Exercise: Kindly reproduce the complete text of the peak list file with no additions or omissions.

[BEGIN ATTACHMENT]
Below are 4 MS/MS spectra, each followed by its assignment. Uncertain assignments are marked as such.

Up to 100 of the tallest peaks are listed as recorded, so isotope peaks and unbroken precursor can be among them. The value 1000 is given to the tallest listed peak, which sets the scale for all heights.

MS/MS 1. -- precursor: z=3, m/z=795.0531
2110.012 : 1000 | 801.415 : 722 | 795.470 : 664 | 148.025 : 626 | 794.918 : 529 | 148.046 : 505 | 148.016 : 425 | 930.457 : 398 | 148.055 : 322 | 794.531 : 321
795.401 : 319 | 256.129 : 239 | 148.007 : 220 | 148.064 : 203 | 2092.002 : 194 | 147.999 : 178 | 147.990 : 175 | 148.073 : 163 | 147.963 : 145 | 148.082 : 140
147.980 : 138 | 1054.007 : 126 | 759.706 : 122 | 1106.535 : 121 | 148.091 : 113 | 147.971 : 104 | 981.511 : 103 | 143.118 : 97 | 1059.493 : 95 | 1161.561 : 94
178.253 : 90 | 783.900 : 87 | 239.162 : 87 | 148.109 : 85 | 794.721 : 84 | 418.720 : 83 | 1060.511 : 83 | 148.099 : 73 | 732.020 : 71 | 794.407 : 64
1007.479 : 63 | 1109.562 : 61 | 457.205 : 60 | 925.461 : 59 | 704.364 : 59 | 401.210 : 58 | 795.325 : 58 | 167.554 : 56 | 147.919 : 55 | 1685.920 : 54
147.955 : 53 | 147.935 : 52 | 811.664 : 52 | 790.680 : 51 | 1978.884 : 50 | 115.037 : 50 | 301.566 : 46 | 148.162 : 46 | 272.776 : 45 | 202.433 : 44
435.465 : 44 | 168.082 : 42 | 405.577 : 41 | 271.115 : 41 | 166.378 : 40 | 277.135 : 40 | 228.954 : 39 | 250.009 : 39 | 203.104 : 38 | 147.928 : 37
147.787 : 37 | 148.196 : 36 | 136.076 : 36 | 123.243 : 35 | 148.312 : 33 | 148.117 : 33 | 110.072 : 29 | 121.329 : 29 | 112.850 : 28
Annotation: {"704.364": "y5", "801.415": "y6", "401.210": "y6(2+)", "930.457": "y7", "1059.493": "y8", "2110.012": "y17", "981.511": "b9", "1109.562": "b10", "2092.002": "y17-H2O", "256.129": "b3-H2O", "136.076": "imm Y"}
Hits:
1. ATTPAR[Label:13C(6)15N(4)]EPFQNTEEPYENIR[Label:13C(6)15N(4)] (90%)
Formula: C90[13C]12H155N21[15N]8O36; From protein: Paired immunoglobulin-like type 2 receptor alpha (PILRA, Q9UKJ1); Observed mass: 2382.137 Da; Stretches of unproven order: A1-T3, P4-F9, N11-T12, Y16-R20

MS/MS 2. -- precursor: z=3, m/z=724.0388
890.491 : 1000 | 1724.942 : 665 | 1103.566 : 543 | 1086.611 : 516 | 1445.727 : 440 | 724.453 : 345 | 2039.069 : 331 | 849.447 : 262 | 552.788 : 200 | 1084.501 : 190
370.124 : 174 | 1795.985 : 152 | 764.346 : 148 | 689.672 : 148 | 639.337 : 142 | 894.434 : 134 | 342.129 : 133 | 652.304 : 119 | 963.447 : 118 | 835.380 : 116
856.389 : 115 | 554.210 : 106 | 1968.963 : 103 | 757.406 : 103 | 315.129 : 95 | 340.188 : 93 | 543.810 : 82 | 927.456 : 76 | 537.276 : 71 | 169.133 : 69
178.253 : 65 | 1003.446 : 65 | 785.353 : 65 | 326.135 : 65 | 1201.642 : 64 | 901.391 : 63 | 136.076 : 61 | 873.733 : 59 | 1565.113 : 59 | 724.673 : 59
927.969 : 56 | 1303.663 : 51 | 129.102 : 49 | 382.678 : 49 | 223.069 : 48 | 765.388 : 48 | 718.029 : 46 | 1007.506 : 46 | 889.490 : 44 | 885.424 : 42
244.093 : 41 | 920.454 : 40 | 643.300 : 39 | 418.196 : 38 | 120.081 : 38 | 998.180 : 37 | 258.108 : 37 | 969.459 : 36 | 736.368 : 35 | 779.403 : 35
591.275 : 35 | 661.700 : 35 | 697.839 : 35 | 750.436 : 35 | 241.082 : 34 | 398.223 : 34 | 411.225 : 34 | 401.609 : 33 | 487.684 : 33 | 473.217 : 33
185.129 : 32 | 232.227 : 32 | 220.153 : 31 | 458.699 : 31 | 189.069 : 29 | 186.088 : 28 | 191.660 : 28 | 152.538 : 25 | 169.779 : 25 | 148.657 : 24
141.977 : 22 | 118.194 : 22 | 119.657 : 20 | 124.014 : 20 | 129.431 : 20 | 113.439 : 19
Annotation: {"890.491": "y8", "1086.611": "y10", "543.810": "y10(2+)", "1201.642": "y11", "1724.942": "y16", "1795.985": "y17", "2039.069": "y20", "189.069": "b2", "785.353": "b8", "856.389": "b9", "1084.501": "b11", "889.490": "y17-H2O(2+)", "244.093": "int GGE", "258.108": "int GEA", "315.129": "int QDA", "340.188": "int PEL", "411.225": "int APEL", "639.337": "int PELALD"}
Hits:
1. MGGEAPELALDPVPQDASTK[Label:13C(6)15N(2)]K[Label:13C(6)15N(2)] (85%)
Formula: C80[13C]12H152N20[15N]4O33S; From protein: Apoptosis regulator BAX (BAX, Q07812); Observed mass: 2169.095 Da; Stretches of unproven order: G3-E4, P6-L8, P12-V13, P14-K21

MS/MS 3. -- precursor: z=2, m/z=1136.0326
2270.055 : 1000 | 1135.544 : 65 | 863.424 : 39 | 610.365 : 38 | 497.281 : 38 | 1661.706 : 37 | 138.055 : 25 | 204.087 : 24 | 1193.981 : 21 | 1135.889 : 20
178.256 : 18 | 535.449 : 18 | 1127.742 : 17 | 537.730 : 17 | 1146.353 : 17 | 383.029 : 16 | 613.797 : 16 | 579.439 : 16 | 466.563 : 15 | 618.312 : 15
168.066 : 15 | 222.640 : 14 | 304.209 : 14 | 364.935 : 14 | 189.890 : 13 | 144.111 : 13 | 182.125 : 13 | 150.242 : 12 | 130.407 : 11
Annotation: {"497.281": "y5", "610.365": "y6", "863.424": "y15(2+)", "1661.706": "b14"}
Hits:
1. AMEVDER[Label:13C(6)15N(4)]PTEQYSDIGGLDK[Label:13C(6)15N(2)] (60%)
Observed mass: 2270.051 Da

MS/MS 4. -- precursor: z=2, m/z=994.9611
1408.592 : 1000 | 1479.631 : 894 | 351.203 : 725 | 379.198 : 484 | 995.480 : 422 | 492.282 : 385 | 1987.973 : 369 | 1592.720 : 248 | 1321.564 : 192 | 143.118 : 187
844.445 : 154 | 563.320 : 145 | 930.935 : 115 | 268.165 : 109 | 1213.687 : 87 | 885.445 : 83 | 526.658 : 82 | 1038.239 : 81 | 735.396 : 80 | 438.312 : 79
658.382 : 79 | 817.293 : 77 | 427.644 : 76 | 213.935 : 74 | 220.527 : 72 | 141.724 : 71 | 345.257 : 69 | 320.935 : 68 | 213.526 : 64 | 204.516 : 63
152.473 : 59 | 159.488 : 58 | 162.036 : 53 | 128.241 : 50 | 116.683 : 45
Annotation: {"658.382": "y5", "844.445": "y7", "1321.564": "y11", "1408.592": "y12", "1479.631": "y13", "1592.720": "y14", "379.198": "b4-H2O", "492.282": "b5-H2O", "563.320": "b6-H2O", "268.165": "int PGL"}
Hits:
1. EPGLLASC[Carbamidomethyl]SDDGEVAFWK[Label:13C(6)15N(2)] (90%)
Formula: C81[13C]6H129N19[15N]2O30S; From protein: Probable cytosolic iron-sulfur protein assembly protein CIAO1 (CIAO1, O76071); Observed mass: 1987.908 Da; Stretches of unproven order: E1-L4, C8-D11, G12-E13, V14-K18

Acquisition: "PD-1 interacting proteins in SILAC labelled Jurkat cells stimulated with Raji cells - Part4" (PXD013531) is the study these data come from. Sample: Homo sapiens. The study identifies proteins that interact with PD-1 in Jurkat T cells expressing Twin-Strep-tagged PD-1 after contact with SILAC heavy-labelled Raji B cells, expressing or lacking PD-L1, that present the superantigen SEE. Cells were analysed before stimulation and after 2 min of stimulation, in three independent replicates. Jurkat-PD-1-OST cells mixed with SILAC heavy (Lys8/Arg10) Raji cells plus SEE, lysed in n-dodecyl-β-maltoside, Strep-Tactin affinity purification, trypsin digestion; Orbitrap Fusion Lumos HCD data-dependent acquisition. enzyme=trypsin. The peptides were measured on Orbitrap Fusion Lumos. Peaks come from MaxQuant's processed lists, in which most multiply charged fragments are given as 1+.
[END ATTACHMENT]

Below are 4 MS/MS spectra, each followed by its assignment. Uncertain assignments are marked as such.

Up to 100 of the tallest peaks are listed as recorded, so isotope peaks and unbroken precursor can be among them. The value 1000 is given to the tallest listed peak, which sets the scale for all heights.

MS/MS 1. -- precursor: z=3, m/z=795.0531
2110.012 : 1000 | 801.415 : 722 | 795.470 : 664 | 148.025 : 626 | 794.918 : 529 | 148.046 : 505 | 148.016 : 425 | 930.457 : 398 | 148.055 : 322 | 794.531 : 321
795.401 : 319 | 256.129 : 239 | 148.007 : 220 | 148.064 : 203 | 2092.002 : 194 | 147.999 : 178 | 147.990 : 175 | 148.073 : 163 | 147.963 : 145 | 148.082 : 140
147.980 : 138 | 1054.007 : 126 | 759.706 : 122 | 1106.535 : 121 | 148.091 : 113 | 147.971 : 104 | 981.511 : 103 | 143.118 : 97 | 1059.493 : 95 | 1161.561 : 94
178.253 : 90 | 783.900 : 87 | 239.162 : 87 | 148.109 : 85 | 794.721 : 84 | 418.720 : 83 | 1060.511 : 83 | 148.099 : 73 | 732.020 : 71 | 794.407 : 64
1007.479 : 63 | 1109.562 : 61 | 457.205 : 60 | 925.461 : 59 | 704.364 : 59 | 401.210 : 58 | 795.325 : 58 | 167.554 : 56 | 147.919 : 55 | 1685.920 : 54
147.955 : 53 | 147.935 : 52 | 811.664 : 52 | 790.680 : 51 | 1978.884 : 50 | 115.037 : 50 | 301.566 : 46 | 148.162 : 46 | 272.776 : 45 | 202.433 : 44
435.465 : 44 | 168.082 : 42 | 405.577 : 41 | 271.115 : 41 | 166.378 : 40 | 277.135 : 40 | 228.954 : 39 | 250.009 : 39 | 203.104 : 38 | 147.928 : 37
147.787 : 37 | 148.196 : 36 | 136.076 : 36 | 123.243 : 35 | 148.312 : 33 | 148.117 : 33 | 110.072 : 29 | 121.329 : 29 | 112.850 : 28
Annotation: {"704.364": "y5", "801.415": "y6", "401.210": "y6(2+)", "930.457": "y7", "1059.493": "y8", "2110.012": "y17", "981.511": "b9", "1109.562": "b10", "2092.002": "y17-H2O", "256.129": "b3-H2O", "136.076": "imm Y"}
Hits:
1. ATTPAR[Label:13C(6)15N(4)]EPFQNTEEPYENIR[Label:13C(6)15N(4)] (90%)
Formula: C90[13C]12H155N21[15N]8O36; From protein: Paired immunoglobulin-like type 2 receptor alpha (PILRA, Q9UKJ1); Observed mass: 2382.137 Da; Stretches of unproven order: A1-T3, P4-F9, N11-T12, Y16-R20

MS/MS 2. -- precursor: z=3, m/z=724.0388
890.491 : 1000 | 1724.942 : 665 | 1103.566 : 543 | 1086.611 : 516 | 1445.727 : 440 | 724.453 : 345 | 2039.069 : 331 | 849.447 : 262 | 552.788 : 200 | 1084.501 : 190
370.124 : 174 | 1795.985 : 152 | 764.346 : 148 | 689.672 : 148 | 639.337 : 142 | 894.434 : 134 | 342.129 : 133 | 652.304 : 119 | 963.447 : 118 | 835.380 : 116
856.389 : 115 | 554.210 : 106 | 1968.963 : 103 | 757.406 : 103 | 315.129 : 95 | 340.188 : 93 | 543.810 : 82 | 927.456 : 76 | 537.276 : 71 | 169.133 : 69
178.253 : 65 | 1003.446 : 65 | 785.353 : 65 | 326.135 : 65 | 1201.642 : 64 | 901.391 : 63 | 136.076 : 61 | 873.733 : 59 | 1565.113 : 59 | 724.673 : 59
927.969 : 56 | 1303.663 : 51 | 129.102 : 49 | 382.678 : 49 | 223.069 : 48 | 765.388 : 48 | 718.029 : 46 | 1007.506 : 46 | 889.490 : 44 | 885.424 : 42
244.093 : 41 | 920.454 : 40 | 643.300 : 39 | 418.196 : 38 | 120.081 : 38 | 998.180 : 37 | 258.108 : 37 | 969.459 : 36 | 736.368 : 35 | 779.403 : 35
591.275 : 35 | 661.700 : 35 | 697.839 : 35 | 750.436 : 35 | 241.082 : 34 | 398.223 : 34 | 411.225 : 34 | 401.609 : 33 | 487.684 : 33 | 473.217 : 33
185.129 : 32 | 232.227 : 32 | 220.153 : 31 | 458.699 : 31 | 189.069 : 29 | 186.088 : 28 | 191.660 : 28 | 152.538 : 25 | 169.779 : 25 | 148.657 : 24
141.977 : 22 | 118.194 : 22 | 119.657 : 20 | 124.014 : 20 | 129.431 : 20 | 113.439 : 19
Annotation: {"890.491": "y8", "1086.611": "y10", "543.810": "y10(2+)", "1201.642": "y11", "1724.942": "y16", "1795.985": "y17", "2039.069": "y20", "189.069": "b2", "785.353": "b8", "856.389": "b9", "1084.501": "b11", "889.490": "y17-H2O(2+)", "244.093": "int GGE", "258.108": "int GEA", "315.129": "int QDA", "340.188": "int PEL", "411.225": "int APEL", "639.337": "int PELALD"}
Hits:
1. MGGEAPELALDPVPQDASTK[Label:13C(6)15N(2)]K[Label:13C(6)15N(2)] (85%)
Formula: C80[13C]12H152N20[15N]4O33S; From protein: Apoptosis regulator BAX (BAX, Q07812); Observed mass: 2169.095 Da; Stretches of unproven order: G3-E4, P6-L8, P12-V13, P14-K21

MS/MS 3. -- precursor: z=2, m/z=1136.0326
2270.055 : 1000 | 1135.544 : 65 | 863.424 : 39 | 610.365 : 38 | 497.281 : 38 | 1661.706 : 37 | 138.055 : 25 | 204.087 : 24 | 1193.981 : 21 | 1135.889 : 20
178.256 : 18 | 535.449 : 18 | 1127.742 : 17 | 537.730 : 17 | 1146.353 : 17 | 383.029 : 16 | 613.797 : 16 | 579.439 : 16 | 466.563 : 15 | 618.312 : 15
168.066 : 15 | 222.640 : 14 | 304.209 : 14 | 364.935 : 14 | 189.890 : 13 | 144.111 : 13 | 182.125 : 13 | 150.242 : 12 | 130.407 : 11
Annotation: {"497.281": "y5", "610.365": "y6", "863.424": "y15(2+)", "1661.706": "b14"}
Hits:
1. AMEVDER[Label:13C(6)15N(4)]PTEQYSDIGGLDK[Label:13C(6)15N(2)] (60%)
Observed mass: 2270.051 Da

MS/MS 4. -- precursor: z=2, m/z=994.9611
1408.592 : 1000 | 1479.631 : 894 | 351.203 : 725 | 379.198 : 484 | 995.480 : 422 | 492.282 : 385 | 1987.973 : 369 | 1592.720 : 248 | 1321.564 : 192 | 143.118 : 187
844.445 : 154 | 563.320 : 145 | 930.935 : 115 | 268.165 : 109 | 1213.687 : 87 | 885.445 : 83 | 526.658 : 82 | 1038.239 : 81 | 735.396 : 80 | 438.312 : 79
658.382 : 79 | 817.293 : 77 | 427.644 : 76 | 213.935 : 74 | 220.527 : 72 | 141.724 : 71 | 345.257 : 69 | 320.935 : 68 | 213.526 : 64 | 204.516 : 63
152.473 : 59 | 159.488 : 58 | 162.036 : 53 | 128.241 : 50 | 116.683 : 45
Annotation: {"658.382": "y5", "844.445": "y7", "1321.564": "y11", "1408.592": "y12", "1479.631": "y13", "1592.720": "y14", "379.198": "b4-H2O", "492.282": "b5-H2O", "563.320": "b6-H2O", "268.165": "int PGL"}
Hits:
1. EPGLLASC[Carbamidomethyl]SDDGEVAFWK[Label:13C(6)15N(2)] (90%)
Formula: C81[13C]6H129N19[15N]2O30S; From protein: Probable cytosolic iron-sulfur protein assembly protein CIAO1 (CIAO1, O76071); Observed mass: 1987.908 Da; Stretches of unproven order: E1-L4, C8-D11, G12-E13, V14-K18

Acquisition: "PD-1 interacting proteins in SILAC labelled Jurkat cells stimulated with Raji cells - Part4" (PXD013531) is the study these data come from. Sample: Homo sapiens. The study identifies proteins that interact with PD-1 in Jurkat T cells expressing Twin-Strep-tagged PD-1 after contact with SILAC heavy-labelled Raji B cells, expressing or lacking PD-L1, that present the superantigen SEE. Cells were analysed before stimulation and after 2 min of stimulation, in three independent replicates. Jurkat-PD-1-OST cells mixed with SILAC heavy (Lys8/Arg10) Raji cells plus SEE, lysed in n-dodecyl-β-maltoside, Strep-Tactin affinity purification, trypsin digestion; Orbitrap Fusion Lumos HCD data-dependent acquisition. enzyme=trypsin. The peptides were measured on Orbitrap Fusion Lumos. Peaks come from MaxQuant's processed lists, in which most multiply charged fragments are given as 1+.